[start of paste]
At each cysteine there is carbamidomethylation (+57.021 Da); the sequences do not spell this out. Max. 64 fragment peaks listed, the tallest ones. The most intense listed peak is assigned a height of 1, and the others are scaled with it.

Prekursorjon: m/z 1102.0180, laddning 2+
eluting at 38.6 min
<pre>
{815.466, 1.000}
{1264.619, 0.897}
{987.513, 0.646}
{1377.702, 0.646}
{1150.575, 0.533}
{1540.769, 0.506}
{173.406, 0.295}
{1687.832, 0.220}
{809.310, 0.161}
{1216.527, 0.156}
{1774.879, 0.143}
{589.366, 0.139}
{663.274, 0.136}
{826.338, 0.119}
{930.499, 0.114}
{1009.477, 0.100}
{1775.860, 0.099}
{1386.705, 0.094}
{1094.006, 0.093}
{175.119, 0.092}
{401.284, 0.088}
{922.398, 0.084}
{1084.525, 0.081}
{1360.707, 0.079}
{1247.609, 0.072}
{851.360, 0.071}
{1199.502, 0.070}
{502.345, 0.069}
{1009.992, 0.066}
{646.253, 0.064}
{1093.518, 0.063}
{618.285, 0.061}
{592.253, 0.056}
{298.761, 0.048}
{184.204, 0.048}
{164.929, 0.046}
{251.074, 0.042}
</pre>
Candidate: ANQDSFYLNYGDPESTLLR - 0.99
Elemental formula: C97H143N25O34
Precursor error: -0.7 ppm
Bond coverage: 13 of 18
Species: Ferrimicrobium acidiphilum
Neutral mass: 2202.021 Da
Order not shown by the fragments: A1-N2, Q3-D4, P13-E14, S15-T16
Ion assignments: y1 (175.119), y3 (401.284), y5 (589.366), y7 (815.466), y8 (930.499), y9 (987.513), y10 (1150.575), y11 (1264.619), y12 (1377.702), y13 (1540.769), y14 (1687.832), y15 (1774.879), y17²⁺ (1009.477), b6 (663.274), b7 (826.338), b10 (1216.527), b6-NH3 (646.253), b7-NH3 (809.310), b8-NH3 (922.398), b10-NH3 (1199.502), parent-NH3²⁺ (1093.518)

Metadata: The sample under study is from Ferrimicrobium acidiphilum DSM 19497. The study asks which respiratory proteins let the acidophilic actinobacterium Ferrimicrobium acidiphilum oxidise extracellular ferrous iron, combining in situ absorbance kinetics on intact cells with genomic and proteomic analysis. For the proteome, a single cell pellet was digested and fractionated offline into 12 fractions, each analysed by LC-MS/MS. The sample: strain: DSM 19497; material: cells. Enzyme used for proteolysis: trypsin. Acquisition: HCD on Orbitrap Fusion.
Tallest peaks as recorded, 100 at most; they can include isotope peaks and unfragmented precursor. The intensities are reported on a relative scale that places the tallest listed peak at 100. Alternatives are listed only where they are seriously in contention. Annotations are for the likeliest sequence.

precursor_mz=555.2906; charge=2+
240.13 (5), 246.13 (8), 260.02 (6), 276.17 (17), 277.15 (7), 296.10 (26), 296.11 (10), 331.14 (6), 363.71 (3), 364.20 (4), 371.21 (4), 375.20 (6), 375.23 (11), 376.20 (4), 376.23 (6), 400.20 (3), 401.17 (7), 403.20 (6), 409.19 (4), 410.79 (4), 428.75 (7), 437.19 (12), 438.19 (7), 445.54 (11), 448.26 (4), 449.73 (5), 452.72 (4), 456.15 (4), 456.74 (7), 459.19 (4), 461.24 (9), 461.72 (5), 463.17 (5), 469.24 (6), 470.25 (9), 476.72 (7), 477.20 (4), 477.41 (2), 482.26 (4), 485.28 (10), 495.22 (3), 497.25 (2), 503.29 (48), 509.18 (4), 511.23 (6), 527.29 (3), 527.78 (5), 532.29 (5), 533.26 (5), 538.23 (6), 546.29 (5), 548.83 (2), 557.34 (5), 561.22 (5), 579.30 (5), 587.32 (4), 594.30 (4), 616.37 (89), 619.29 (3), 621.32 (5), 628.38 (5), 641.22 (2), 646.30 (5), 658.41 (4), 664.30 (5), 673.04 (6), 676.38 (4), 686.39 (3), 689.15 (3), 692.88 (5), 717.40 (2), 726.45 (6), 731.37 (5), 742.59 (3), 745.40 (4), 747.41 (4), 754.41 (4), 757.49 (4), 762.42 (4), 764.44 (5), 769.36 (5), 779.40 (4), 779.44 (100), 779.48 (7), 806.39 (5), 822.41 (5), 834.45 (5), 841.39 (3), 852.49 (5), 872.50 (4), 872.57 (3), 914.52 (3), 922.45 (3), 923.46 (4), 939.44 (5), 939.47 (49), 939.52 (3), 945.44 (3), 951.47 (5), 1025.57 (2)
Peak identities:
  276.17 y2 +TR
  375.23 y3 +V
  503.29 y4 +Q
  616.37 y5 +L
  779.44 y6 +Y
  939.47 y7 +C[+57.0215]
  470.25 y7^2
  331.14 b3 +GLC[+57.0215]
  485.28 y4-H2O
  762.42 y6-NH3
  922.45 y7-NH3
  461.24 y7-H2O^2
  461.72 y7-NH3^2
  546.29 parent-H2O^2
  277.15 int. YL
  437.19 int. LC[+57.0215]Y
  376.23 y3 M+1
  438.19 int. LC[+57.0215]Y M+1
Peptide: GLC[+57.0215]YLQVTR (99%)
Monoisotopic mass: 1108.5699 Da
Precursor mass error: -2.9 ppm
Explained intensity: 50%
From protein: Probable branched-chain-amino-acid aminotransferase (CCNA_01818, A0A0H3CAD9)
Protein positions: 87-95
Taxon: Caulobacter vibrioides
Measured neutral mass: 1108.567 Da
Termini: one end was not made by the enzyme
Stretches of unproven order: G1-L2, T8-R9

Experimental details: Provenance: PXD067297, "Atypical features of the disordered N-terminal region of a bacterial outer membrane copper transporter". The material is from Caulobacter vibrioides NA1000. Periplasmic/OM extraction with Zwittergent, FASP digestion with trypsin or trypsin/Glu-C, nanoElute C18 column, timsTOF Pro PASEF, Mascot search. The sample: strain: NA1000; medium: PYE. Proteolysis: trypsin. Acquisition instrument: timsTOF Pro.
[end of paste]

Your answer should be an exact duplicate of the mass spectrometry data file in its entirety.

At each cysteine there is carbamidomethylation (+57.021 Da); the sequences do not spell this out. Max. 64 fragment peaks listed, the tallest ones. The most intense listed peak is assigned a height of 1, and the others are scaled with it.

Prekursorjon: m/z 1102.0180, laddning 2+
eluting at 38.6 min
<pre>
{815.466, 1.000}
{1264.619, 0.897}
{987.513, 0.646}
{1377.702, 0.646}
{1150.575, 0.533}
{1540.769, 0.506}
{173.406, 0.295}
{1687.832, 0.220}
{809.310, 0.161}
{1216.527, 0.156}
{1774.879, 0.143}
{589.366, 0.139}
{663.274, 0.136}
{826.338, 0.119}
{930.499, 0.114}
{1009.477, 0.100}
{1775.860, 0.099}
{1386.705, 0.094}
{1094.006, 0.093}
{175.119, 0.092}
{401.284, 0.088}
{922.398, 0.084}
{1084.525, 0.081}
{1360.707, 0.079}
{1247.609, 0.072}
{851.360, 0.071}
{1199.502, 0.070}
{502.345, 0.069}
{1009.992, 0.066}
{646.253, 0.064}
{1093.518, 0.063}
{618.285, 0.061}
{592.253, 0.056}
{298.761, 0.048}
{184.204, 0.048}
{164.929, 0.046}
{251.074, 0.042}
</pre>
Candidate: ANQDSFYLNYGDPESTLLR - 0.99
Elemental formula: C97H143N25O34
Precursor error: -0.7 ppm
Bond coverage: 13 of 18
Species: Ferrimicrobium acidiphilum
Neutral mass: 2202.021 Da
Order not shown by the fragments: A1-N2, Q3-D4, P13-E14, S15-T16
Ion assignments: y1 (175.119), y3 (401.284), y5 (589.366), y7 (815.466), y8 (930.499), y9 (987.513), y10 (1150.575), y11 (1264.619), y12 (1377.702), y13 (1540.769), y14 (1687.832), y15 (1774.879), y17²⁺ (1009.477), b6 (663.274), b7 (826.338), b10 (1216.527), b6-NH3 (646.253), b7-NH3 (809.310), b8-NH3 (922.398), b10-NH3 (1199.502), parent-NH3²⁺ (1093.518)

Metadata: The sample under study is from Ferrimicrobium acidiphilum DSM 19497. The study asks which respiratory proteins let the acidophilic actinobacterium Ferrimicrobium acidiphilum oxidise extracellular ferrous iron, combining in situ absorbance kinetics on intact cells with genomic and proteomic analysis. For the proteome, a single cell pellet was digested and fractionated offline into 12 fractions, each analysed by LC-MS/MS. The sample: strain: DSM 19497; material: cells. Enzyme used for proteolysis: trypsin. Acquisition: HCD on Orbitrap Fusion.
Tallest peaks as recorded, 100 at most; they can include isotope peaks and unfragmented precursor. The intensities are reported on a relative scale that places the tallest listed peak at 100. Alternatives are listed only where they are seriously in contention. Annotations are for the likeliest sequence.

precursor_mz=555.2906; charge=2+
240.13 (5), 246.13 (8), 260.02 (6), 276.17 (17), 277.15 (7), 296.10 (26), 296.11 (10), 331.14 (6), 363.71 (3), 364.20 (4), 371.21 (4), 375.20 (6), 375.23 (11), 376.20 (4), 376.23 (6), 400.20 (3), 401.17 (7), 403.20 (6), 409.19 (4), 410.79 (4), 428.75 (7), 437.19 (12), 438.19 (7), 445.54 (11), 448.26 (4), 449.73 (5), 452.72 (4), 456.15 (4), 456.74 (7), 459.19 (4), 461.24 (9), 461.72 (5), 463.17 (5), 469.24 (6), 470.25 (9), 476.72 (7), 477.20 (4), 477.41 (2), 482.26 (4), 485.28 (10), 495.22 (3), 497.25 (2), 503.29 (48), 509.18 (4), 511.23 (6), 527.29 (3), 527.78 (5), 532.29 (5), 533.26 (5), 538.23 (6), 546.29 (5), 548.83 (2), 557.34 (5), 561.22 (5), 579.30 (5), 587.32 (4), 594.30 (4), 616.37 (89), 619.29 (3), 621.32 (5), 628.38 (5), 641.22 (2), 646.30 (5), 658.41 (4), 664.30 (5), 673.04 (6), 676.38 (4), 686.39 (3), 689.15 (3), 692.88 (5), 717.40 (2), 726.45 (6), 731.37 (5), 742.59 (3), 745.40 (4), 747.41 (4), 754.41 (4), 757.49 (4), 762.42 (4), 764.44 (5), 769.36 (5), 779.40 (4), 779.44 (100), 779.48 (7), 806.39 (5), 822.41 (5), 834.45 (5), 841.39 (3), 852.49 (5), 872.50 (4), 872.57 (3), 914.52 (3), 922.45 (3), 923.46 (4), 939.44 (5), 939.47 (49), 939.52 (3), 945.44 (3), 951.47 (5), 1025.57 (2)
Peak identities:
  276.17 y2 +TR
  375.23 y3 +V
  503.29 y4 +Q
  616.37 y5 +L
  779.44 y6 +Y
  939.47 y7 +C[+57.0215]
  470.25 y7^2
  331.14 b3 +GLC[+57.0215]
  485.28 y4-H2O
  762.42 y6-NH3
  922.45 y7-NH3
  461.24 y7-H2O^2
  461.72 y7-NH3^2
  546.29 parent-H2O^2
  277.15 int. YL
  437.19 int. LC[+57.0215]Y
  376.23 y3 M+1
  438.19 int. LC[+57.0215]Y M+1
Peptide: GLC[+57.0215]YLQVTR (99%)
Monoisotopic mass: 1108.5699 Da
Precursor mass error: -2.9 ppm
Explained intensity: 50%
From protein: Probable branched-chain-amino-acid aminotransferase (CCNA_01818, A0A0H3CAD9)
Protein positions: 87-95
Taxon: Caulobacter vibrioides
Measured neutral mass: 1108.567 Da
Termini: one end was not made by the enzyme
Stretches of unproven order: G1-L2, T8-R9

Experimental details: Provenance: PXD067297, "Atypical features of the disordered N-terminal region of a bacterial outer membrane copper transporter". The material is from Caulobacter vibrioides NA1000. Periplasmic/OM extraction with Zwittergent, FASP digestion with trypsin or trypsin/Glu-C, nanoElute C18 column, timsTOF Pro PASEF, Mascot search. The sample: strain: NA1000; medium: PYE. Proteolysis: trypsin. Acquisition instrument: timsTOF Pro.